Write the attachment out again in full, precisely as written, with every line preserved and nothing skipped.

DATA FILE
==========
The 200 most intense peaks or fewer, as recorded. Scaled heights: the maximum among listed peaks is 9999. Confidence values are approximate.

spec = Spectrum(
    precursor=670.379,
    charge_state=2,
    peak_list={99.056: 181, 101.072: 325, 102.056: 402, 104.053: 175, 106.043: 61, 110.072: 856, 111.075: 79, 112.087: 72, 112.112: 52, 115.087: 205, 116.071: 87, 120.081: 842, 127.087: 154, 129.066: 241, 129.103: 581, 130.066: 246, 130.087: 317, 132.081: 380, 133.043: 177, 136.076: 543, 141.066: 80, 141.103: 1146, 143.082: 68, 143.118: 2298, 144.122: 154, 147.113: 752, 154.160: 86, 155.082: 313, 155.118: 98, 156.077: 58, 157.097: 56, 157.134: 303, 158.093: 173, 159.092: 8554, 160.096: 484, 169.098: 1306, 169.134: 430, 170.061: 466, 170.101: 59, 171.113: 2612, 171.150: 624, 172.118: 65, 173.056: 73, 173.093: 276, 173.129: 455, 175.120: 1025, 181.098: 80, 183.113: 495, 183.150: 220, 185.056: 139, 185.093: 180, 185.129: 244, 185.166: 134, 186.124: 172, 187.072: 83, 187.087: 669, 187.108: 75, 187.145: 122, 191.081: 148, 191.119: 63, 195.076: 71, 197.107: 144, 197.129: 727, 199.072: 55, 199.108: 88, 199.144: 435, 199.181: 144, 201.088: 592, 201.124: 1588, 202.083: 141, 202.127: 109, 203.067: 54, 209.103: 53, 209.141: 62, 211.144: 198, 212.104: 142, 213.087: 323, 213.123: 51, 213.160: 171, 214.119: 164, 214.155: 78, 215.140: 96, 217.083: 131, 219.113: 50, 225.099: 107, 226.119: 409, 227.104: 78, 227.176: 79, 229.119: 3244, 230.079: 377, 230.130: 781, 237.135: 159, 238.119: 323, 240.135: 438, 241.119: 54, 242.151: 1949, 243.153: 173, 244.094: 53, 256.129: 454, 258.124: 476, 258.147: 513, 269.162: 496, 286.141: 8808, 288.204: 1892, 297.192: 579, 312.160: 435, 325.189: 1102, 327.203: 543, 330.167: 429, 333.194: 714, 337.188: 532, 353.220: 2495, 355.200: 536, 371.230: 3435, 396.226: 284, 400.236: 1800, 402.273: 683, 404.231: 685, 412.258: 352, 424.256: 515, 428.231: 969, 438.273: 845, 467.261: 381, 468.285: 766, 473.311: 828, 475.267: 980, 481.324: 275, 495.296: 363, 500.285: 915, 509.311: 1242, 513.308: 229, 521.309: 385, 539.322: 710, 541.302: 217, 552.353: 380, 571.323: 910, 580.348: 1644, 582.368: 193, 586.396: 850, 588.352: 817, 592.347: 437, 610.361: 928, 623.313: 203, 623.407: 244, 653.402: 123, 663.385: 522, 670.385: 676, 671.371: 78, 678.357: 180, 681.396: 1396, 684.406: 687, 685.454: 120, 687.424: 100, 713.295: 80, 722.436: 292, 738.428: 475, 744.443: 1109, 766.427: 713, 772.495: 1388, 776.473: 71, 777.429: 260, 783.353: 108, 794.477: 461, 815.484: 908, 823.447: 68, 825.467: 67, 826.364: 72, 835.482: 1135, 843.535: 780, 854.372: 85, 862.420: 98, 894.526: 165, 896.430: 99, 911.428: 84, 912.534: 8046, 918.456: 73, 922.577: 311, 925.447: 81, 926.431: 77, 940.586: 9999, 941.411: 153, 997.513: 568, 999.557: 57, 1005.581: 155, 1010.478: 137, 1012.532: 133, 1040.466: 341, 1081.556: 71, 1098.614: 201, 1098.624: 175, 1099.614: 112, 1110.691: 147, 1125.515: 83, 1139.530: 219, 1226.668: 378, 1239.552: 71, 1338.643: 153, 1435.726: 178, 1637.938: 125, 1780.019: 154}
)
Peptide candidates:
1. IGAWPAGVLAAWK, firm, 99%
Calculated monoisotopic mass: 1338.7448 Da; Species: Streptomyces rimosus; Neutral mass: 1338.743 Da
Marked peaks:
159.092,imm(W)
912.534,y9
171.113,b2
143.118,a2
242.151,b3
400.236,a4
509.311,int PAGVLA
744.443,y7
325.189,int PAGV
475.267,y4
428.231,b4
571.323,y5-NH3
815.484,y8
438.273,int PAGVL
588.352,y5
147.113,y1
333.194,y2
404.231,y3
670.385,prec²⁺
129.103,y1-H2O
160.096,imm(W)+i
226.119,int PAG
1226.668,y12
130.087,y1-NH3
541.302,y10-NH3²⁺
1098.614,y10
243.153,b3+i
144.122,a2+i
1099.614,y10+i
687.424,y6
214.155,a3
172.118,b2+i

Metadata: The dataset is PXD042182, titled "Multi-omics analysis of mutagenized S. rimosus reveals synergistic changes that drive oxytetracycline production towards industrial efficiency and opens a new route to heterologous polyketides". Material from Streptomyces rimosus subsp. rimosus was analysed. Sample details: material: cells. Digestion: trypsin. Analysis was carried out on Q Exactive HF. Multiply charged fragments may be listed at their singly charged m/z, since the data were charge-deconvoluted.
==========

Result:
The 200 most intense peaks or fewer, as recorded. Scaled heights: the maximum among listed peaks is 9999. Confidence values are approximate.

spec = Spectrum(
    precursor=670.379,
    charge_state=2,
    peak_list={99.056: 181, 101.072: 325, 102.056: 402, 104.053: 175, 106.043: 61, 110.072: 856, 111.075: 79, 112.087: 72, 112.112: 52, 115.087: 205, 116.071: 87, 120.081: 842, 127.087: 154, 129.066: 241, 129.103: 581, 130.066: 246, 130.087: 317, 132.081: 380, 133.043: 177, 136.076: 543, 141.066: 80, 141.103: 1146, 143.082: 68, 143.118: 2298, 144.122: 154, 147.113: 752, 154.160: 86, 155.082: 313, 155.118: 98, 156.077: 58, 157.097: 56, 157.134: 303, 158.093: 173, 159.092: 8554, 160.096: 484, 169.098: 1306, 169.134: 430, 170.061: 466, 170.101: 59, 171.113: 2612, 171.150: 624, 172.118: 65, 173.056: 73, 173.093: 276, 173.129: 455, 175.120: 1025, 181.098: 80, 183.113: 495, 183.150: 220, 185.056: 139, 185.093: 180, 185.129: 244, 185.166: 134, 186.124: 172, 187.072: 83, 187.087: 669, 187.108: 75, 187.145: 122, 191.081: 148, 191.119: 63, 195.076: 71, 197.107: 144, 197.129: 727, 199.072: 55, 199.108: 88, 199.144: 435, 199.181: 144, 201.088: 592, 201.124: 1588, 202.083: 141, 202.127: 109, 203.067: 54, 209.103: 53, 209.141: 62, 211.144: 198, 212.104: 142, 213.087: 323, 213.123: 51, 213.160: 171, 214.119: 164, 214.155: 78, 215.140: 96, 217.083: 131, 219.113: 50, 225.099: 107, 226.119: 409, 227.104: 78, 227.176: 79, 229.119: 3244, 230.079: 377, 230.130: 781, 237.135: 159, 238.119: 323, 240.135: 438, 241.119: 54, 242.151: 1949, 243.153: 173, 244.094: 53, 256.129: 454, 258.124: 476, 258.147: 513, 269.162: 496, 286.141: 8808, 288.204: 1892, 297.192: 579, 312.160: 435, 325.189: 1102, 327.203: 543, 330.167: 429, 333.194: 714, 337.188: 532, 353.220: 2495, 355.200: 536, 371.230: 3435, 396.226: 284, 400.236: 1800, 402.273: 683, 404.231: 685, 412.258: 352, 424.256: 515, 428.231: 969, 438.273: 845, 467.261: 381, 468.285: 766, 473.311: 828, 475.267: 980, 481.324: 275, 495.296: 363, 500.285: 915, 509.311: 1242, 513.308: 229, 521.309: 385, 539.322: 710, 541.302: 217, 552.353: 380, 571.323: 910, 580.348: 1644, 582.368: 193, 586.396: 850, 588.352: 817, 592.347: 437, 610.361: 928, 623.313: 203, 623.407: 244, 653.402: 123, 663.385: 522, 670.385: 676, 671.371: 78, 678.357: 180, 681.396: 1396, 684.406: 687, 685.454: 120, 687.424: 100, 713.295: 80, 722.436: 292, 738.428: 475, 744.443: 1109, 766.427: 713, 772.495: 1388, 776.473: 71, 777.429: 260, 783.353: 108, 794.477: 461, 815.484: 908, 823.447: 68, 825.467: 67, 826.364: 72, 835.482: 1135, 843.535: 780, 854.372: 85, 862.420: 98, 894.526: 165, 896.430: 99, 911.428: 84, 912.534: 8046, 918.456: 73, 922.577: 311, 925.447: 81, 926.431: 77, 940.586: 9999, 941.411: 153, 997.513: 568, 999.557: 57, 1005.581: 155, 1010.478: 137, 1012.532: 133, 1040.466: 341, 1081.556: 71, 1098.614: 201, 1098.624: 175, 1099.614: 112, 1110.691: 147, 1125.515: 83, 1139.530: 219, 1226.668: 378, 1239.552: 71, 1338.643: 153, 1435.726: 178, 1637.938: 125, 1780.019: 154}
)
Peptide candidates:
1. IGAWPAGVLAAWK, firm, 99%
Calculated monoisotopic mass: 1338.7448 Da; Species: Streptomyces rimosus; Neutral mass: 1338.743 Da
Marked peaks:
159.092,imm(W)
912.534,y9
171.113,b2
143.118,a2
242.151,b3
400.236,a4
509.311,int PAGVLA
744.443,y7
325.189,int PAGV
475.267,y4
428.231,b4
571.323,y5-NH3
815.484,y8
438.273,int PAGVL
588.352,y5
147.113,y1
333.194,y2
404.231,y3
670.385,prec²⁺
129.103,y1-H2O
160.096,imm(W)+i
226.119,int PAG
1226.668,y12
130.087,y1-NH3
541.302,y10-NH3²⁺
1098.614,y10
243.153,b3+i
144.122,a2+i
1099.614,y10+i
687.424,y6
214.155,a3
172.118,b2+i

Metadata: The dataset is PXD042182, titled "Multi-omics analysis of mutagenized S. rimosus reveals synergistic changes that drive oxytetracycline production towards industrial efficiency and opens a new route to heterologous polyketides". Material from Streptomyces rimosus subsp. rimosus was analysed. Sample details: material: cells. Digestion: trypsin. Analysis was carried out on Q Exactive HF. Multiply charged fragments may be listed at their singly charged m/z, since the data were charge-deconvoluted.